The F-35 Joint Strike Fighter jet is supposed to be the future of the Navy’s air carrier fleet, costing billions of dollars to get into combat before the end of the decade.
But now, all F-35 jets currently in service have been grounded, barred from flying by the Pentagon.
The move comes after an F-53 from Eglin Air Force Base in Florida caught fire right before takeoff Monday.
At first, only flights from Eglin were suspended and all other F-35’s around the country were still allowed to fly.
But new information received by the Pentagon Wednesday led officials to ground the entire F-35 fleet, including the Air Force, Marine and Navy versions of the jet.
It’s not the first time this has happened.
- Marines, Navy test the F-35B aboard the USS Wasp
- Pentagon suspends F-35 flights due to engine blade crack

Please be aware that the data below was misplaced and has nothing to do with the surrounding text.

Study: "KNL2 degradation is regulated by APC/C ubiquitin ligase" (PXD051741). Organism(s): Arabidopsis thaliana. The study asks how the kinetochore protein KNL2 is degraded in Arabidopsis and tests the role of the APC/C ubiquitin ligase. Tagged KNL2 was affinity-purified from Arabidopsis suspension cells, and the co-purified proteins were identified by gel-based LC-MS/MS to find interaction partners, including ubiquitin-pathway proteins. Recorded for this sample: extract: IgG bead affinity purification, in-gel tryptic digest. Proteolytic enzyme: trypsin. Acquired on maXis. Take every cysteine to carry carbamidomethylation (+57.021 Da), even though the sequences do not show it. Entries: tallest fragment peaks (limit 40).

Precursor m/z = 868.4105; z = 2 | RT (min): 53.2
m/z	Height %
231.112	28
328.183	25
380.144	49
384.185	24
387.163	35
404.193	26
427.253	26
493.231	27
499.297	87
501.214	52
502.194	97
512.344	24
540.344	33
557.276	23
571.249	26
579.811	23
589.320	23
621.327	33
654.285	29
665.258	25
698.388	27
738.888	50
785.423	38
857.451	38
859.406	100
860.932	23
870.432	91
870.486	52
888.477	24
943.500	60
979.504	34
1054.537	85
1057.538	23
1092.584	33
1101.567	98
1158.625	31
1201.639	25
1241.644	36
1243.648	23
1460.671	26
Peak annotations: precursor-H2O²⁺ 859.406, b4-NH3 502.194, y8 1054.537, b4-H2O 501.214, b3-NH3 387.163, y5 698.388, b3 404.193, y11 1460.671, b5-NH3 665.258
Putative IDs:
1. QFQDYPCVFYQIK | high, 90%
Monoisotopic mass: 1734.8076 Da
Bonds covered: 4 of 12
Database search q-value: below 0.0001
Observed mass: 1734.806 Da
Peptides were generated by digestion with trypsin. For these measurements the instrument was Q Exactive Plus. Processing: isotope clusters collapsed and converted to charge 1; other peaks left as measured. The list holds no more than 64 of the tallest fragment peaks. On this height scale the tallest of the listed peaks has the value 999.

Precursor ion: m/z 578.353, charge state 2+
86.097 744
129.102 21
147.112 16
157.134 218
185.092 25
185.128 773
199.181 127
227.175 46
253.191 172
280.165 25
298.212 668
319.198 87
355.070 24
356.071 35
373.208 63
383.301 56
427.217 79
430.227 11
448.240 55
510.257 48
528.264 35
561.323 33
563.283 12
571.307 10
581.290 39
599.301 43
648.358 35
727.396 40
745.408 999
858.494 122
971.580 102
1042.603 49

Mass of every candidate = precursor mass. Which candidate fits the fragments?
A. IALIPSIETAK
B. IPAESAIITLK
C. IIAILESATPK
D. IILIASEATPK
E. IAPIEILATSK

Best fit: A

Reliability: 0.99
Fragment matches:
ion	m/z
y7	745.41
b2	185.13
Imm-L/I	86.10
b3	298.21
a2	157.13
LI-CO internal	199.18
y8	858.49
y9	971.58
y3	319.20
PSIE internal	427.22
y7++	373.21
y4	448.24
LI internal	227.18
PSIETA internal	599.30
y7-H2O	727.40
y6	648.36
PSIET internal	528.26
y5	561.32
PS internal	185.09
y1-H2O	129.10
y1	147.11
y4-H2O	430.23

- F-35B conducts first vertical landing at night (video)
Last February, the Pentagon grounded all F-35s for a week after a crack was found in the engine blade of the Marine Corps version of the jet.
The investigation found the cause to be extended use of the afterburner engines of the jet.
Problems with the jet’s limitations have caused many in Congress to be critical of the F-35 program.
It cannot fly in bad weather. It cannot be used in high-speed, high-altitude situations for long periods of time, and it cannot make deep dives.
Now, catching fire before even taking off is another potential problem that the Pentagon is investigating.